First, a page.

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Researchers combine quantum dots, grapheme and CMOS to make camera chip

Monolithic circuit is 'a milestone for low-cost, high-resolution broadband and hyperspectral imaging systems'

Researchers at the Institute of Photonic Sciences (IFCO) in Spain, have built the first monolithic device to combine a CMOS integrated circuit with graphene and quantum dots (QDs).

The chip, which is made up of hundreds of thousands of photodetectors based on graphene and PbS colloidal QDs, functions as a digital camera that is sensitive to UV, visible and infrared light at the same time.

The study was published in Nature Photonics.

The graphene-QD hyperspectral, image sensor was fabricated by taking PbS colloidal quantum dots, depositing them onto the CVD graphene and subsequently depositing this hybrid system onto a CMOS wafer with image sensor dies and a read-out circuit.

The work was carried out by ICFO researchers Stijn Goossens, Gabriele Navickaite, Carles Monasterio, Schuchi Gupta, Juan Jose Piqueras, Raul Perez, Gregory Burwell, Ivan Nitkitsky, Tania Lasanta, Teresa Galan, Eric Puma, and led by ICREA (Catalan Institution for Research and Advanced Studies) professors Frank Koppens and Gerasimos Konstantatos, in collaboration with the company Graphenea.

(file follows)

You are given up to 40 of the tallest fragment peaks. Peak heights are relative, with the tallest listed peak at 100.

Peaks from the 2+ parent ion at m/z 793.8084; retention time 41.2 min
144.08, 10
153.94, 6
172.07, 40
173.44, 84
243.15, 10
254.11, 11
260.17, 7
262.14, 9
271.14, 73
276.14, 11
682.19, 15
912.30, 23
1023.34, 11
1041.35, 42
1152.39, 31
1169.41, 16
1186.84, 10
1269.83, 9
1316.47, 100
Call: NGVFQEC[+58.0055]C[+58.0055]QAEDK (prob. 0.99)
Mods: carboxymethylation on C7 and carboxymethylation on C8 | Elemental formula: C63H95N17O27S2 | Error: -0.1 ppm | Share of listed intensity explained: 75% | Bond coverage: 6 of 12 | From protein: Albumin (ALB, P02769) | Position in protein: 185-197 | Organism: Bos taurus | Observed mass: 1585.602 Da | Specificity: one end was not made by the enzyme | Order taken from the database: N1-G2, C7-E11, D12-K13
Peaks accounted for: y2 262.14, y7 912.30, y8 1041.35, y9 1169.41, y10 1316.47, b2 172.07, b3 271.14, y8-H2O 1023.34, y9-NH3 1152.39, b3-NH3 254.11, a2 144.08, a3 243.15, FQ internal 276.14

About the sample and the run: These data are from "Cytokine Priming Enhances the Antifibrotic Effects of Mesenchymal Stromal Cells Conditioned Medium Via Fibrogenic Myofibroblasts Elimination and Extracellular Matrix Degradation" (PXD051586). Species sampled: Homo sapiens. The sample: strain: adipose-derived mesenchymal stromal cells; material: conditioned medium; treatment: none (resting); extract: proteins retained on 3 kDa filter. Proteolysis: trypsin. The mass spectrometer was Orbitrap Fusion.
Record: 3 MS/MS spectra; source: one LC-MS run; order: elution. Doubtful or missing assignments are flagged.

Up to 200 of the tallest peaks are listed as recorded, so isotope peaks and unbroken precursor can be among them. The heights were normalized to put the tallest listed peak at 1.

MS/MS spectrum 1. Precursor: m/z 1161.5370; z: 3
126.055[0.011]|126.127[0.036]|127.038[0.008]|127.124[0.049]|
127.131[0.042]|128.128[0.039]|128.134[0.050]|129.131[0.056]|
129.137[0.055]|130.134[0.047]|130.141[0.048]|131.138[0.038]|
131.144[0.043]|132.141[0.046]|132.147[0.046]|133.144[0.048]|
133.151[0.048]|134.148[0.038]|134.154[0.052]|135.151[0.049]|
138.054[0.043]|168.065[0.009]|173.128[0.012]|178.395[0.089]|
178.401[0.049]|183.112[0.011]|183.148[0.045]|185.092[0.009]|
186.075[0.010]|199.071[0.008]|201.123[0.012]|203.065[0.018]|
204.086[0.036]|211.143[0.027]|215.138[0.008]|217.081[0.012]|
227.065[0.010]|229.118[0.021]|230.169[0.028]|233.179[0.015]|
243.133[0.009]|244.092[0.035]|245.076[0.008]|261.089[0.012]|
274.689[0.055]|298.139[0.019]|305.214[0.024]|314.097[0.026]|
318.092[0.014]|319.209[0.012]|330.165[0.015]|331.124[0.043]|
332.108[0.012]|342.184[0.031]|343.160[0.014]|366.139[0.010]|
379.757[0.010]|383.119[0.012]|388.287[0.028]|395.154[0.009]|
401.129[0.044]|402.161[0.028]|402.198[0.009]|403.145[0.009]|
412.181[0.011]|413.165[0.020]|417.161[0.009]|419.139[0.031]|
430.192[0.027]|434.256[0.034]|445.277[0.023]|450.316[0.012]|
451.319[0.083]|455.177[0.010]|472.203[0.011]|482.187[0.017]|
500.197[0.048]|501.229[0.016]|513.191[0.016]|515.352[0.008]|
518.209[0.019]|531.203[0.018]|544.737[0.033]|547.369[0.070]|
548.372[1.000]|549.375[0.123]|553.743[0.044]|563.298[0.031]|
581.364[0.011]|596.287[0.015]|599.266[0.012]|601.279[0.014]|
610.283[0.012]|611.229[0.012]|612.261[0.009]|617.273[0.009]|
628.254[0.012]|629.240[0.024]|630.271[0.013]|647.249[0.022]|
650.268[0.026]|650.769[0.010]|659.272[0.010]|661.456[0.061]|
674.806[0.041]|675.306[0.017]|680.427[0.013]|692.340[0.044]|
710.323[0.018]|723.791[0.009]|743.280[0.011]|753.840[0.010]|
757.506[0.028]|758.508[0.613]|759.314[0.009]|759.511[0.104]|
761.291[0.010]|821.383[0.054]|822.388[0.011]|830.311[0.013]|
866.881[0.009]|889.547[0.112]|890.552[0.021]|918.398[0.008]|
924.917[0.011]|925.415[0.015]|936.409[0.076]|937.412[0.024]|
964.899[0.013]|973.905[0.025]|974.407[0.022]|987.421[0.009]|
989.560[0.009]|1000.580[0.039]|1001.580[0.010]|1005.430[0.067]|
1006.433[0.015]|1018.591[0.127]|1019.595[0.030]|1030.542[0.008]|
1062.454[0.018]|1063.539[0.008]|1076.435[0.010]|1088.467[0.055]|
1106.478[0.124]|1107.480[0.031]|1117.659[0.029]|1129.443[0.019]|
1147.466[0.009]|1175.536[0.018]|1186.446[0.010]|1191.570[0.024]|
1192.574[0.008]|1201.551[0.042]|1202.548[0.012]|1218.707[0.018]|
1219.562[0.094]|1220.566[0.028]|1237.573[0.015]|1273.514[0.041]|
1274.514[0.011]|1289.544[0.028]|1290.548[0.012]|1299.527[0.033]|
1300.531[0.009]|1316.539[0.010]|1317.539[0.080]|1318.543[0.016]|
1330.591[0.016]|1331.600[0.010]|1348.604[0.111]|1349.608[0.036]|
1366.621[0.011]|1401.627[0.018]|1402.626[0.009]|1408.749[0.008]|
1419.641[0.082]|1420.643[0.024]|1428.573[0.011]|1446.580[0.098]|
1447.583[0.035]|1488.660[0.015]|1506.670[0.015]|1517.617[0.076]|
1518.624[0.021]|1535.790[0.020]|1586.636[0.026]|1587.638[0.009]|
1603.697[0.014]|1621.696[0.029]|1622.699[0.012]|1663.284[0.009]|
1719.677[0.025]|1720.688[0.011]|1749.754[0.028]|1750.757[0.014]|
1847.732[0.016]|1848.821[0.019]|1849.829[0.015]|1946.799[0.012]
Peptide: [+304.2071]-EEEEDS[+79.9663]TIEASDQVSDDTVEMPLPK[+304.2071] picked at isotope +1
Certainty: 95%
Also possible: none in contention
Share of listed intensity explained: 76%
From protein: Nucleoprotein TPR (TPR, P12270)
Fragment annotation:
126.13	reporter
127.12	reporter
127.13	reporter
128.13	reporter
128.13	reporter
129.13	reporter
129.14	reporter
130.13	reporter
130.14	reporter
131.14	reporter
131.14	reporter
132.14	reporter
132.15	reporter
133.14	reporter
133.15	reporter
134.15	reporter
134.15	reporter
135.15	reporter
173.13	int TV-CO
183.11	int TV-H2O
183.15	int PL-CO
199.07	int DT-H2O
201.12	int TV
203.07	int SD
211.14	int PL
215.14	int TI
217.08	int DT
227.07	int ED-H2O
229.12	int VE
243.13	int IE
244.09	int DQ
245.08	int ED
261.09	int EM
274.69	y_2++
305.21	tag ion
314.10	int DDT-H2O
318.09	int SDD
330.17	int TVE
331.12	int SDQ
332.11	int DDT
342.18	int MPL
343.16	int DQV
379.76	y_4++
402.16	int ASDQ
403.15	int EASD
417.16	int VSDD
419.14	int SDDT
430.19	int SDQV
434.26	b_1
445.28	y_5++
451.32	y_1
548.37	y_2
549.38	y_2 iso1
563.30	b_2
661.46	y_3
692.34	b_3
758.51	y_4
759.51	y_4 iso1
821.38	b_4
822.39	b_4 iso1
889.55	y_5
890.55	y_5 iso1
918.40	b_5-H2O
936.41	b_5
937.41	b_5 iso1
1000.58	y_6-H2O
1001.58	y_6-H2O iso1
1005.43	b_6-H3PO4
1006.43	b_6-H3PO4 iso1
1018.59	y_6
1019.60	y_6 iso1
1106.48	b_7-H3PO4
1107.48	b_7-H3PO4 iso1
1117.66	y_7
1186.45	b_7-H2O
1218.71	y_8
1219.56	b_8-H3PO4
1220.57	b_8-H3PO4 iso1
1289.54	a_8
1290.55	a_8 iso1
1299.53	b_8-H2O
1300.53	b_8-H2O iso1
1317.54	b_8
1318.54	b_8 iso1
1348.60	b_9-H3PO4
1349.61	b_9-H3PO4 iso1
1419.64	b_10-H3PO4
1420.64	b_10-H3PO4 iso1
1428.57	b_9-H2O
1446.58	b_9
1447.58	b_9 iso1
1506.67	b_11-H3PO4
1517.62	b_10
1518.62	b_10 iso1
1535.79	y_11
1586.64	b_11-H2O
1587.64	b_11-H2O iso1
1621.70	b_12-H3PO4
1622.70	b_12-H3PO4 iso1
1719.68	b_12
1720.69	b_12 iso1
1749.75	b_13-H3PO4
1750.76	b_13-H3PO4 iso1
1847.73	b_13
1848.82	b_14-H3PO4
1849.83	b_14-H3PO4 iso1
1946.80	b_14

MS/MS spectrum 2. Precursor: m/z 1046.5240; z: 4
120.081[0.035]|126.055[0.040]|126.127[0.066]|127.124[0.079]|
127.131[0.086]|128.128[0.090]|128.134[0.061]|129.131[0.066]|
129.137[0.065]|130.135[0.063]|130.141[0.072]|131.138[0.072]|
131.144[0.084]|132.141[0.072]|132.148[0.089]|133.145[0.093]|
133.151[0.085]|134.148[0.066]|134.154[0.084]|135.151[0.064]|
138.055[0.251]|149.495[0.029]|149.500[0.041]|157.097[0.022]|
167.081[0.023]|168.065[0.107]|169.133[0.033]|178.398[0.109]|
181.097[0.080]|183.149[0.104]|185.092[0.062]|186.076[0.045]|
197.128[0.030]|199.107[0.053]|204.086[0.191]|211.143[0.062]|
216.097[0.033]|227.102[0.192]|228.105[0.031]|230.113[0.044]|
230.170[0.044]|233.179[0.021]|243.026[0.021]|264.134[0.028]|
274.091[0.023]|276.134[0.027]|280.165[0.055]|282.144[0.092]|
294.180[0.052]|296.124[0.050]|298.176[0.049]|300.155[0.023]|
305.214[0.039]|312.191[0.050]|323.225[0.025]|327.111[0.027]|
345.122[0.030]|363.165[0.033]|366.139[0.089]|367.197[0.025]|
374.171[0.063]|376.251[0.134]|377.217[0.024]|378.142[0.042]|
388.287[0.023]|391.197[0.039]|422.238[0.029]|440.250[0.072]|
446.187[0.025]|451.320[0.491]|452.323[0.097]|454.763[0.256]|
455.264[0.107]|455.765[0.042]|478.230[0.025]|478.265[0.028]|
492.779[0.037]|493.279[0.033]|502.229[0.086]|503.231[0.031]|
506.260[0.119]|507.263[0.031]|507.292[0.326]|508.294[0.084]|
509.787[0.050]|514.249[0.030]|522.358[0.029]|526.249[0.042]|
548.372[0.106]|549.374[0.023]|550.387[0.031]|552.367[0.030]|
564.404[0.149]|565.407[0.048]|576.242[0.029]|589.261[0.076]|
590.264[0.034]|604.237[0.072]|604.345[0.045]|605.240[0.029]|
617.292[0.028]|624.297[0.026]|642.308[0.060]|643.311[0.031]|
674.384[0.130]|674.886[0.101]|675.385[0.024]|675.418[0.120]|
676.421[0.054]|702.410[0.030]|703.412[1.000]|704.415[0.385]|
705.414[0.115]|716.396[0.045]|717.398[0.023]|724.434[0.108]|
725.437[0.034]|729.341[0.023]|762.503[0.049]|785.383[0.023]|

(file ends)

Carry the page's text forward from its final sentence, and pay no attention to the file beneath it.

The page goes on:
"No complex material processing or growth processes were required to achieve this graphene-quantum dot CMOS image sensor. It proved easy and cheap to fabricate at room temperature and under ambient conditions, which signifies a considerable decrease in production costs. Even more, because of its properties, it can be easily integrated on flexible substrates as well as CMOS-type integrated circuits," said Stijn Goossens.

The team engineered the QDs to extend to the short infrared range of the spectrum (1100-1900nm), to a point where it was possible to demonstrate and detect the night glow of the atmosphere on a dark and clear sky enabling passive night vision.

"This work shows that this class of phototransistors may be the way to go for high sensitivity, low-cost, infrared image sensors operating at room temperature. addressing the huge infrared market that is currently thirsty for cheap technologies," said Gerasimos Konstantatos

"The development of this monolithic CMOS-based image sensor represents a milestone for low-cost, high-resolution broadband and hyperspectral imaging systems," said Frank Koppens.

The researchers think that this kind of technology could potentially be used in applications such as night vision, food inspection, fire control, and vision under extreme weather conditions, to name a few.

This project is currently incubating in ICFO's Launchpad. The team is working with the institute's tech transfer professionals to bring this breakthrough along with its full patent portfolio of imaging and sensing technologies to the market.

The research has been partially supported by the European Graphene Flagship, European Research Council, the Government of Catalonia, Fundaciù Cellex and the Severo Ochoa Excellence program of the Government of Spain.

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